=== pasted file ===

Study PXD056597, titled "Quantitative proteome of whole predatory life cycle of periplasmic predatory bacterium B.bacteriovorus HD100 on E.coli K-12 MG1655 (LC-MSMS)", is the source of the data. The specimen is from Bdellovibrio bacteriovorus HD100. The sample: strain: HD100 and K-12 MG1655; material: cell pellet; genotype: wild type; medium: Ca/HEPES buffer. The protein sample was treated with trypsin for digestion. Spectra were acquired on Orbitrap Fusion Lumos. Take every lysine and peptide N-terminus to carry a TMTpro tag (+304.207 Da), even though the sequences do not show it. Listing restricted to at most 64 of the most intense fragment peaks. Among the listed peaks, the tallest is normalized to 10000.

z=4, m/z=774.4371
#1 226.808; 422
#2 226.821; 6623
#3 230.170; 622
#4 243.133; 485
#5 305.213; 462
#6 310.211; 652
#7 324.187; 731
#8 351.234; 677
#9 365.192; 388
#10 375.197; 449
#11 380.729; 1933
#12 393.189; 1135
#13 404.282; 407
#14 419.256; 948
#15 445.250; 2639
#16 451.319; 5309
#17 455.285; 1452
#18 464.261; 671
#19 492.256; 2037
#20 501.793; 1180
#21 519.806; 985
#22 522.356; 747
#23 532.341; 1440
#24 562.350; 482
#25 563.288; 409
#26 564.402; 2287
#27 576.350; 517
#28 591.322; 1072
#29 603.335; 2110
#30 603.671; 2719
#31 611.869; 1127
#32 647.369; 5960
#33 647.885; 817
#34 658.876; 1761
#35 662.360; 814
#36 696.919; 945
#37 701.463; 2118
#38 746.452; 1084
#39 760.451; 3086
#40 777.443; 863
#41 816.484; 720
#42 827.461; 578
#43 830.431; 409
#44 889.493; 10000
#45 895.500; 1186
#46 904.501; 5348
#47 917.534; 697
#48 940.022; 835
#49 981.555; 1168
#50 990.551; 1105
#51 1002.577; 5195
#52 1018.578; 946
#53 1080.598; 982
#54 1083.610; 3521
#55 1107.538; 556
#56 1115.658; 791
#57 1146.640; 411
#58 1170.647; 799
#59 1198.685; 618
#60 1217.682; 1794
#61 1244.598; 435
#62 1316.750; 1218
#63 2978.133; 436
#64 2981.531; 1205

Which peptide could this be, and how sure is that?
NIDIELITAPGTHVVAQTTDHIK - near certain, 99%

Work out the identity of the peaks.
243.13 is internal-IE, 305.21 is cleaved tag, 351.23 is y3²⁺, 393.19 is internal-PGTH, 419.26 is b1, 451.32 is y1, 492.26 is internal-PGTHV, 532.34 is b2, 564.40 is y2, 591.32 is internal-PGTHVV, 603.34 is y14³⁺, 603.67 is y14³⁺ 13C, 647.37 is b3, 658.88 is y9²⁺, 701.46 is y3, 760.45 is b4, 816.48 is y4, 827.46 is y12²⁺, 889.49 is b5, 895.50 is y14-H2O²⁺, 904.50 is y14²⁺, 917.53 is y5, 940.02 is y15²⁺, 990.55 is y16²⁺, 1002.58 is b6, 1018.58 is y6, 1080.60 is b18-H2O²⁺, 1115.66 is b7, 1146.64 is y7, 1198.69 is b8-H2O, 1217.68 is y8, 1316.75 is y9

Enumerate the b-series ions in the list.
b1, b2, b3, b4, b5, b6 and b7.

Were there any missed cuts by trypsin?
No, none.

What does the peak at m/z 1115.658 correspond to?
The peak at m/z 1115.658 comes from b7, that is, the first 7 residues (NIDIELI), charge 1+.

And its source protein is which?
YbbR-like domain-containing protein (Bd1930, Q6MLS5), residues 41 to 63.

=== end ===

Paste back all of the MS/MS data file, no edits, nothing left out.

Study PXD056597, titled "Quantitative proteome of whole predatory life cycle of periplasmic predatory bacterium B.bacteriovorus HD100 on E.coli K-12 MG1655 (LC-MSMS)", is the source of the data. The specimen is from Bdellovibrio bacteriovorus HD100. The sample: strain: HD100 and K-12 MG1655; material: cell pellet; genotype: wild type; medium: Ca/HEPES buffer. The protein sample was treated with trypsin for digestion. Spectra were acquired on Orbitrap Fusion Lumos. Take every lysine and peptide N-terminus to carry a TMTpro tag (+304.207 Da), even though the sequences do not show it. Listing restricted to at most 64 of the most intense fragment peaks. Among the listed peaks, the tallest is normalized to 10000.

z=4, m/z=774.4371
#1 226.808; 422
#2 226.821; 6623
#3 230.170; 622
#4 243.133; 485
#5 305.213; 462
#6 310.211; 652
#7 324.187; 731
#8 351.234; 677
#9 365.192; 388
#10 375.197; 449
#11 380.729; 1933
#12 393.189; 1135
#13 404.282; 407
#14 419.256; 948
#15 445.250; 2639
#16 451.319; 5309
#17 455.285; 1452
#18 464.261; 671
#19 492.256; 2037
#20 501.793; 1180
#21 519.806; 985
#22 522.356; 747
#23 532.341; 1440
#24 562.350; 482
#25 563.288; 409
#26 564.402; 2287
#27 576.350; 517
#28 591.322; 1072
#29 603.335; 2110
#30 603.671; 2719
#31 611.869; 1127
#32 647.369; 5960
#33 647.885; 817
#34 658.876; 1761
#35 662.360; 814
#36 696.919; 945
#37 701.463; 2118
#38 746.452; 1084
#39 760.451; 3086
#40 777.443; 863
#41 816.484; 720
#42 827.461; 578
#43 830.431; 409
#44 889.493; 10000
#45 895.500; 1186
#46 904.501; 5348
#47 917.534; 697
#48 940.022; 835
#49 981.555; 1168
#50 990.551; 1105
#51 1002.577; 5195
#52 1018.578; 946
#53 1080.598; 982
#54 1083.610; 3521
#55 1107.538; 556
#56 1115.658; 791
#57 1146.640; 411
#58 1170.647; 799
#59 1198.685; 618
#60 1217.682; 1794
#61 1244.598; 435
#62 1316.750; 1218
#63 2978.133; 436
#64 2981.531; 1205

Which peptide could this be, and how sure is that?
NIDIELITAPGTHVVAQTTDHIK - near certain, 99%

Work out the identity of the peaks.
243.13 is internal-IE, 305.21 is cleaved tag, 351.23 is y3²⁺, 393.19 is internal-PGTH, 419.26 is b1, 451.32 is y1, 492.26 is internal-PGTHV, 532.34 is b2, 564.40 is y2, 591.32 is internal-PGTHVV, 603.34 is y14³⁺, 603.67 is y14³⁺ 13C, 647.37 is b3, 658.88 is y9²⁺, 701.46 is y3, 760.45 is b4, 816.48 is y4, 827.46 is y12²⁺, 889.49 is b5, 895.50 is y14-H2O²⁺, 904.50 is y14²⁺, 917.53 is y5, 940.02 is y15²⁺, 990.55 is y16²⁺, 1002.58 is b6, 1018.58 is y6, 1080.60 is b18-H2O²⁺, 1115.66 is b7, 1146.64 is y7, 1198.69 is b8-H2O, 1217.68 is y8, 1316.75 is y9

Enumerate the b-series ions in the list.
b1, b2, b3, b4, b5, b6 and b7.

Were there any missed cuts by trypsin?
No, none.

What does the peak at m/z 1115.658 correspond to?
The peak at m/z 1115.658 comes from b7, that is, the first 7 residues (NIDIELI), charge 1+.

And its source protein is which?
YbbR-like domain-containing protein (Bd1930, Q6MLS5), residues 41 to 63.